Regarding the imaging results from this study, the rsFC changes observed in the active group compared to the sham group included an increased connectivity between the left DLPFC and the midbrain region that may encompass dopamine (DA) neurons of the ventral tegmental area (VTA) and an increased connectivity between the left DLPFC and the right superior lateral occipital gyrus/angular gyrus (inferior parietal gyrus). Among patients with schizophrenia, the functional connectivity between the DLPFC and midbrain region, including the VTA, is known to be significantly different compared to healthy subjects26. The interrelation between the DLPFC and VTA may allow goal representation and maintenance and mediate the anticipated reward (wanting) function27,28. Anticipated reward has been linked to NSS29. A restored connectivity between the DLPFC and VTA could be the neurobiological correlate of an improved ability to represent anticipated reward and improve motivational deficits in schizophrenia. A recent randomized, sham-controlled, crossover study found that DLPFC iTBS treatment modulated the reward system, based on anhedonia severity, in patients with major depression disorder30. In two case studies in patients with NSS receiving iTBS over the left DLPFC, we previously reported that iTBS may induce DA release in the striatum31 and modulate glutamine/glutamate (Glx) concentrations in the DLPFC32. Taken together, these studies suggest that iTBS could modulate PFC-VTA connectivity and striatal DA release in patients with NSS, leading to clinical improvements. Furthermore, we reported that active iTBS increased rsFC between the left DLPFC and a cluster at the junction of the right angular gyrus and the superior division of the lateral occipital cortex. The angular gyrus has a critical contribution to changes in global brain connectivity in response to changing environmental demands. More specifically, the angular gyrus has emerged as a cross-modal hub where converging multisensory information is combined and integrated to allow comprehensive and give sense to events, manipulate mental representations, and reorient attention to relevant information33. Interestingly, dysfunctions in the angular gyrus have been proposed in a neurobiological model of social deficits and ego disturbances observed in schizophrenia34. In addition, the DLPFC, the angular gyrus and the superior lateral occipital cortex are part of the frontoparietal network, a network associated with higher cognitive functions, which showed decreased functional connectivity in patients with schizophrenia35. Increasing connectivity between these regions may contribute to improving cognitive functions and decreasing symptoms of schizophrenia. Here, we observed that left DLPFC stimulation induced rsFC changes between the DLPFC and regions of the right hemisphere. Only a few studies have specifically investigated the impact of DLPFC-rTMS in patients with NSS. In healthy volunteers, interhemispheric effects have also been suggested with HF rTMS over the right DLPFC inducing a significant decrease in seeded functional connectivity of the targeted region with the contralateral hippocampus while participants performed in a working memory task36. Further neuroimaging studies are needed to better understand the relationship between the iTBS-induced changes and the clinical improvements in NSS. For instance, future studies should investigate the correlations between observed clinical changes and changes in DLPFC connectivity strength at an individual level.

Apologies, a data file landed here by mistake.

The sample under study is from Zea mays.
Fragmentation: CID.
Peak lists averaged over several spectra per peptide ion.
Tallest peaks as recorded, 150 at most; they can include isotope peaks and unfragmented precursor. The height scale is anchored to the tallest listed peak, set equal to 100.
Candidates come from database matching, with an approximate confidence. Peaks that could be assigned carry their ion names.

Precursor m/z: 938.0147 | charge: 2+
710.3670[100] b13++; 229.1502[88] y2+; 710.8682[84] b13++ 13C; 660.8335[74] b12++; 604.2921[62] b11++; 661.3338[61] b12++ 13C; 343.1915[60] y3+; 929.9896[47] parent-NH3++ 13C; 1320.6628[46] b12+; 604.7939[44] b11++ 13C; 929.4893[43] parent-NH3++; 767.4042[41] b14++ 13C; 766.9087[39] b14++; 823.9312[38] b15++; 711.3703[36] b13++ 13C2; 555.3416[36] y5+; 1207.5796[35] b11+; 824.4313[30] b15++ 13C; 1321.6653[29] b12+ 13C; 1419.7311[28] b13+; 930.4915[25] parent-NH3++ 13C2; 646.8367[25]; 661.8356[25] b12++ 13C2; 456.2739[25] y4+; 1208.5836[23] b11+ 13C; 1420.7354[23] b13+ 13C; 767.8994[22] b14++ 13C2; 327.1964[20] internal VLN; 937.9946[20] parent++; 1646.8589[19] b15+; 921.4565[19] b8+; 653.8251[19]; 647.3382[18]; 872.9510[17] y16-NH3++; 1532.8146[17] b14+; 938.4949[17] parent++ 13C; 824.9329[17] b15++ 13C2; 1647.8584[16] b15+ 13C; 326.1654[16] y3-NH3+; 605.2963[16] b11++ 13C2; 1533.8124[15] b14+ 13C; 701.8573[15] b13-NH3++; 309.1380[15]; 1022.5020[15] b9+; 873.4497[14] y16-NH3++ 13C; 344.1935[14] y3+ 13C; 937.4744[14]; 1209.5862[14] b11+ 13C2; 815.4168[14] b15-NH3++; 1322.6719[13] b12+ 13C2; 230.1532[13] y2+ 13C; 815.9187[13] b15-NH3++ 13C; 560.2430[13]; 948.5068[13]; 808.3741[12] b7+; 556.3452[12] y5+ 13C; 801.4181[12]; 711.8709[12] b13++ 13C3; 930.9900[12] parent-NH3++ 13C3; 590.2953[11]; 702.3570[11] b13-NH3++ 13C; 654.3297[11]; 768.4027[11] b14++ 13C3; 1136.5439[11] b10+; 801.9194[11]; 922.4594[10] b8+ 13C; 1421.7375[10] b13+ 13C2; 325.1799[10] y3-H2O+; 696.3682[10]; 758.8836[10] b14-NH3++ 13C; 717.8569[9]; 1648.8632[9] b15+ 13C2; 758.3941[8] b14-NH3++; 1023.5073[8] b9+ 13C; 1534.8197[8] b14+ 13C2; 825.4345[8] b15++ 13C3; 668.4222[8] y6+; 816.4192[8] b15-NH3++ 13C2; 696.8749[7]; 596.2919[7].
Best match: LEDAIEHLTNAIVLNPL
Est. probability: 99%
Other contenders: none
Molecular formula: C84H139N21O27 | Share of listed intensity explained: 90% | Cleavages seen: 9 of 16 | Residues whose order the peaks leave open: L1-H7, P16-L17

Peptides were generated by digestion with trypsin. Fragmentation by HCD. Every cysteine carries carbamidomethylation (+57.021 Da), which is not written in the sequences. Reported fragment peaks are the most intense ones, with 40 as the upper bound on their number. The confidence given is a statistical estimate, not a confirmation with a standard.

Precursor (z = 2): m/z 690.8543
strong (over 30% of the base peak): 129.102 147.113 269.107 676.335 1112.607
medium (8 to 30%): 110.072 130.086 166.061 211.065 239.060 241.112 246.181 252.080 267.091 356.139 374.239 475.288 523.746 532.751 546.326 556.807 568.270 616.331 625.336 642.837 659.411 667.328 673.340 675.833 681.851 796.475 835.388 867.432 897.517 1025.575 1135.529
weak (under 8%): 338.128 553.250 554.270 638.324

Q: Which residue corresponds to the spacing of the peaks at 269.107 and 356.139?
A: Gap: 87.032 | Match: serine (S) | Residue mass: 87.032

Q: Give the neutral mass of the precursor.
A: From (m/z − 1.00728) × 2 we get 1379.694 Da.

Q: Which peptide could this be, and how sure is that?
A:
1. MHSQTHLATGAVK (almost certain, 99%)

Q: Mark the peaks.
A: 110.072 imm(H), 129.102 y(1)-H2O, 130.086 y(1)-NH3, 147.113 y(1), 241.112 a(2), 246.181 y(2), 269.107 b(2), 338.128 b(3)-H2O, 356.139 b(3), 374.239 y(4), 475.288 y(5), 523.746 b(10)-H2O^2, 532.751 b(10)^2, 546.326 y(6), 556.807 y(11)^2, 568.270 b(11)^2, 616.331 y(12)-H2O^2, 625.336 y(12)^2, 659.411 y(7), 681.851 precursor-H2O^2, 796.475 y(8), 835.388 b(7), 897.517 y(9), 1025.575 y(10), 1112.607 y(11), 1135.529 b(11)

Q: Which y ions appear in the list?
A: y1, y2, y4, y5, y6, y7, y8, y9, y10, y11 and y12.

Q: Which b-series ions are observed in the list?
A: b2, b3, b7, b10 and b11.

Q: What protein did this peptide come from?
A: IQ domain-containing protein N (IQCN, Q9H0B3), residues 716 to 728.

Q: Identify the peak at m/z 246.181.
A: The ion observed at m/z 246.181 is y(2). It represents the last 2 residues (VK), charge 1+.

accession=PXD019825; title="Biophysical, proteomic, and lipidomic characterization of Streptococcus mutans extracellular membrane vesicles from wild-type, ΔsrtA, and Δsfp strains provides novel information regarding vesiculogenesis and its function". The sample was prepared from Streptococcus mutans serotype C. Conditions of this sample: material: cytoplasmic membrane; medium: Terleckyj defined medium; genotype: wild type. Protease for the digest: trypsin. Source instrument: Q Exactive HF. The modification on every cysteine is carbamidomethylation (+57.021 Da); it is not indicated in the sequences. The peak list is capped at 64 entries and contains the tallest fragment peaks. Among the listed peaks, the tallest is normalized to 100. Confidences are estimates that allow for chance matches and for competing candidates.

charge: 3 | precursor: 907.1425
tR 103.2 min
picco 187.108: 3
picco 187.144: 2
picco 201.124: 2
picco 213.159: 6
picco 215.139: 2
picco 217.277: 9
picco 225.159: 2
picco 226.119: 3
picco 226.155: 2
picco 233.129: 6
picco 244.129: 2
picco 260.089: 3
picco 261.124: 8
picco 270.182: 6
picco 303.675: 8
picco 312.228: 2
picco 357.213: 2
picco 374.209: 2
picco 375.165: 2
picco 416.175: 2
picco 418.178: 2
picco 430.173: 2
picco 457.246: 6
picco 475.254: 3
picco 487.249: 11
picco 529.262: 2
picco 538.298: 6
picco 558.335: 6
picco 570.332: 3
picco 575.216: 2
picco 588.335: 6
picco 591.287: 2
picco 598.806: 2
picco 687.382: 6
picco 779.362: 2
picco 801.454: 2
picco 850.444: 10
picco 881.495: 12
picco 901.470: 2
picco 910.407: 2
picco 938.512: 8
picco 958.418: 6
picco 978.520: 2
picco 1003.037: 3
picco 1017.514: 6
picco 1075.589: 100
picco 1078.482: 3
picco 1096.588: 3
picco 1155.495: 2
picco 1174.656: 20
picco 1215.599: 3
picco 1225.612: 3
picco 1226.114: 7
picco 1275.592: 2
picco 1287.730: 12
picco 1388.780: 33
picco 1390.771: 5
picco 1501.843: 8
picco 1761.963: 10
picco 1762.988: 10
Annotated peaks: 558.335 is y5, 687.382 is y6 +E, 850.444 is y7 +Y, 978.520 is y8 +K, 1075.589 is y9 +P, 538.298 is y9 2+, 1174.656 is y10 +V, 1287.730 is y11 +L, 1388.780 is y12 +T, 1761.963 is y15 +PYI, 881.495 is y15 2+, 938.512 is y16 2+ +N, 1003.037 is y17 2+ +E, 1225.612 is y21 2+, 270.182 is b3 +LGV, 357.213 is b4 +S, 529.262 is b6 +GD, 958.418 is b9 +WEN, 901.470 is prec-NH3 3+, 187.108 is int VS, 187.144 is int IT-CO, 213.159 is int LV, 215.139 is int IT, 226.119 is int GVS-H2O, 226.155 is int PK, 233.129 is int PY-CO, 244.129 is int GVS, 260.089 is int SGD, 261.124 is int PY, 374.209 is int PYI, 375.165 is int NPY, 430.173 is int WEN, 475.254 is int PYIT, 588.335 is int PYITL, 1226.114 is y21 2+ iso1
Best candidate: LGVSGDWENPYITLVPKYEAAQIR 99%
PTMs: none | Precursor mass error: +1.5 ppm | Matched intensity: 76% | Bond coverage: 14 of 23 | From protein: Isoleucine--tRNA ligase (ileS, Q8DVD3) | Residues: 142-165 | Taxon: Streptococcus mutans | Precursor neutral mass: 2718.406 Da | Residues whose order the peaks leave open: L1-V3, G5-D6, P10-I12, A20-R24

The power of the results is limited by the small sample size. However, despite the small number of participants in the study, the careful selection of participants led to a relative homogeneity of symptoms and the large effect sizes support our conclusions and recent clinical studies37. This rather small sample did not allow us to investigate potential differences between responders and nonresponders to the iTBS intervention, although this is a major challenge in the TMS field. Another limitation of our study is that the patients were taking different antipsychotic medications. It would have been better to include patients with the same treatment to improve the comparability and to better explore potentiation effects. For instance, Wagner and colleagues38 found that rTMS and clozapine could have a good potentiation effect on NSS. Moreover, the sex proportion was skewed towards males, thereby, contributing to the limitation of generalizability of current results. As in several other studies in patients with schizophrenia, we included a mixed sample with both right-handers and left-handers. While little is known regarding the effect of handedness on the TMS-induced effect on NSS, a recent meta-analysis in patients with major depression concluded that handedness did not influence rTMS effects on clinical symptoms39. This point merits further investigation in schizophrenia since abnormalities of laterality have been repeatedly reported in patients.